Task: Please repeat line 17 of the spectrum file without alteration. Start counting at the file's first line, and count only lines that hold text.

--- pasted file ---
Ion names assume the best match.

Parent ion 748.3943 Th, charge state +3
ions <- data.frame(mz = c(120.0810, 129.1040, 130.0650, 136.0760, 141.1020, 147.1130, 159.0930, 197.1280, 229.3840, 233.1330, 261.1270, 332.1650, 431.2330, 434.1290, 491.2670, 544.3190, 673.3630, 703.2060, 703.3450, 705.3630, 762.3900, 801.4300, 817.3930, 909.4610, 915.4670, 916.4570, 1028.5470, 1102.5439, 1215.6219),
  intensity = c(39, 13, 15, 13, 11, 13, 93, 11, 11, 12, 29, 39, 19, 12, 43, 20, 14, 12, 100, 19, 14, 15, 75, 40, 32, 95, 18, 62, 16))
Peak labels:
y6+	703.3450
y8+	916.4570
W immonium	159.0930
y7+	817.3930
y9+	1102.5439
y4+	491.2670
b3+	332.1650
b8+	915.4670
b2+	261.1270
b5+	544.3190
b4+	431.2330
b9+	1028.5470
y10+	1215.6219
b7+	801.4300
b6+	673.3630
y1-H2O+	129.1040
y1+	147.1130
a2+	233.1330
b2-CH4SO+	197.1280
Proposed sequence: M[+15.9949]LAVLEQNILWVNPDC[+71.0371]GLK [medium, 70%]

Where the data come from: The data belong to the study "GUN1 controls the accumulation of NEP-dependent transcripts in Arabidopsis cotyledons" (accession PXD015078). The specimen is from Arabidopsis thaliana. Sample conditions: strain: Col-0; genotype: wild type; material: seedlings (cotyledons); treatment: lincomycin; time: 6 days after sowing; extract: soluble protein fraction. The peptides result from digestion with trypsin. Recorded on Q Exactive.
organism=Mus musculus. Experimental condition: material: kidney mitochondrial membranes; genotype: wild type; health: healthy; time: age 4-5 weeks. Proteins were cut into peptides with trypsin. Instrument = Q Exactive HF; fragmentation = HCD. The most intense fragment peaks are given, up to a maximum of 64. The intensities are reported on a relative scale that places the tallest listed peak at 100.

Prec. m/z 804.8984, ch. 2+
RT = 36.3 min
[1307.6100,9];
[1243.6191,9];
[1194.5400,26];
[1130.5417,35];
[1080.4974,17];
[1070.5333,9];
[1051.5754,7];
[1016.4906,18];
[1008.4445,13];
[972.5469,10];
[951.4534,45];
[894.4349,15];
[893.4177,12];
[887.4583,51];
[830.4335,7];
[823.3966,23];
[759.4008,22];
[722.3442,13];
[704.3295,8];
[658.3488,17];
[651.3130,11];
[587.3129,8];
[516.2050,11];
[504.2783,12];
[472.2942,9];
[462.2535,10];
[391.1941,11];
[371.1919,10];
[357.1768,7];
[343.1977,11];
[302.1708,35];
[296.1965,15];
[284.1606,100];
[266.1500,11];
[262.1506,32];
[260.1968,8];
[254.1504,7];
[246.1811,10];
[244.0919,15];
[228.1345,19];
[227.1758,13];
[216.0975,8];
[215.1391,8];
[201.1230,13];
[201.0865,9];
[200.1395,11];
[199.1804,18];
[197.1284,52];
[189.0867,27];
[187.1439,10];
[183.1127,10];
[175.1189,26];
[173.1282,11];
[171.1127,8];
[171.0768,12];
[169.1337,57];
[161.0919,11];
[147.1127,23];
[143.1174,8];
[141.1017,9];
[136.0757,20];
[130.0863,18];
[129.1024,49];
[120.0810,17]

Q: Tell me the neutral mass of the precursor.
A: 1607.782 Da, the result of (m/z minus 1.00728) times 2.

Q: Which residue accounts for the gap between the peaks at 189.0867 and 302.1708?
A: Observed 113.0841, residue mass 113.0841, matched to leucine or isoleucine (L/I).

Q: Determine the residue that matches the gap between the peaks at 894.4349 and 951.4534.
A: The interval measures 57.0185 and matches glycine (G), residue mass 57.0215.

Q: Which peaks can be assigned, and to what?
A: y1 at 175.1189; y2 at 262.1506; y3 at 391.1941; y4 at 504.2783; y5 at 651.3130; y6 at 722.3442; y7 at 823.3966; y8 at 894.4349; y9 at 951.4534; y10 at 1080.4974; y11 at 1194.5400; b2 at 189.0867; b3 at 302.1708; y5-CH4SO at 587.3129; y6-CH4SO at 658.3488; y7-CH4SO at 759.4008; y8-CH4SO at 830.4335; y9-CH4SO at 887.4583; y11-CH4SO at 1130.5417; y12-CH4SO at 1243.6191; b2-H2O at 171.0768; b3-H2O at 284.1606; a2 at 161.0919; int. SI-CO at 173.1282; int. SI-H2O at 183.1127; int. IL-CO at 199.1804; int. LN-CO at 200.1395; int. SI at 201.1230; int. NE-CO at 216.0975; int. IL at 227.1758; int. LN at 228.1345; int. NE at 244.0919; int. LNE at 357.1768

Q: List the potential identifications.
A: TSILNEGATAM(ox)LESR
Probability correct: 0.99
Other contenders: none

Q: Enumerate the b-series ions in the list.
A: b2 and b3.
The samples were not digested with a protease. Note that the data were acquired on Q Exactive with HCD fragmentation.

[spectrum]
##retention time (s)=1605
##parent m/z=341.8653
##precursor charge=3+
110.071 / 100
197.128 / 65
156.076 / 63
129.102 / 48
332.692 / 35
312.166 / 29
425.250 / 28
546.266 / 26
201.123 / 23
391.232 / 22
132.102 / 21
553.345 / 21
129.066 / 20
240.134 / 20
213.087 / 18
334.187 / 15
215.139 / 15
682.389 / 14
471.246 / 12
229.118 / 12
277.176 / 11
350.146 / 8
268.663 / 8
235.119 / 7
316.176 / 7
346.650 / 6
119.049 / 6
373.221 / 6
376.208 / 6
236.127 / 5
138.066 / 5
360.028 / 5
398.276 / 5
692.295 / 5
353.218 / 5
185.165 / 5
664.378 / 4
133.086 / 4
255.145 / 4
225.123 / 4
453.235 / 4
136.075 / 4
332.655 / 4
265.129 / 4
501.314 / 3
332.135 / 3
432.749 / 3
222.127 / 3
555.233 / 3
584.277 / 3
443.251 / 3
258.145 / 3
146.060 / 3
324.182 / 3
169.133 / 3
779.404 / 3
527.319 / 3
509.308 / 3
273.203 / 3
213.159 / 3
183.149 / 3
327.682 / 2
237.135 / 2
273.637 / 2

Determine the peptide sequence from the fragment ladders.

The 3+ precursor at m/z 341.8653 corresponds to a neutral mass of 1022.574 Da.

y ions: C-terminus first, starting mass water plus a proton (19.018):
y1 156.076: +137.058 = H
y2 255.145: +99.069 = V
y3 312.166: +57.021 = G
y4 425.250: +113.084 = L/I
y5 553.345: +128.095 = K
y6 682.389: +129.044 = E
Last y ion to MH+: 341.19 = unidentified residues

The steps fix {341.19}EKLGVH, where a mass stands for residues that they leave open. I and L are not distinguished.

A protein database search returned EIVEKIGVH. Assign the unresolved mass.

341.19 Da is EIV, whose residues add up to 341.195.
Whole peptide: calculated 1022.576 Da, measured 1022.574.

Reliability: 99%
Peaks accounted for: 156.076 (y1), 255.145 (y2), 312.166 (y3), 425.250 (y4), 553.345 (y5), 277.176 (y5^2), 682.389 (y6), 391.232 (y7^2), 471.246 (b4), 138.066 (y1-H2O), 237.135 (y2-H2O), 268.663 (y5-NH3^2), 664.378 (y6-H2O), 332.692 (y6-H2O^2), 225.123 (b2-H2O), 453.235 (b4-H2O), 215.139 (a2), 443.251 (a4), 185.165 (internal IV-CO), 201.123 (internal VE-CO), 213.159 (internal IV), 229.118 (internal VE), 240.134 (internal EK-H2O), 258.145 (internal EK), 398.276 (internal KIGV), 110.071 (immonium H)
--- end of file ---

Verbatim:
b9+	1028.5470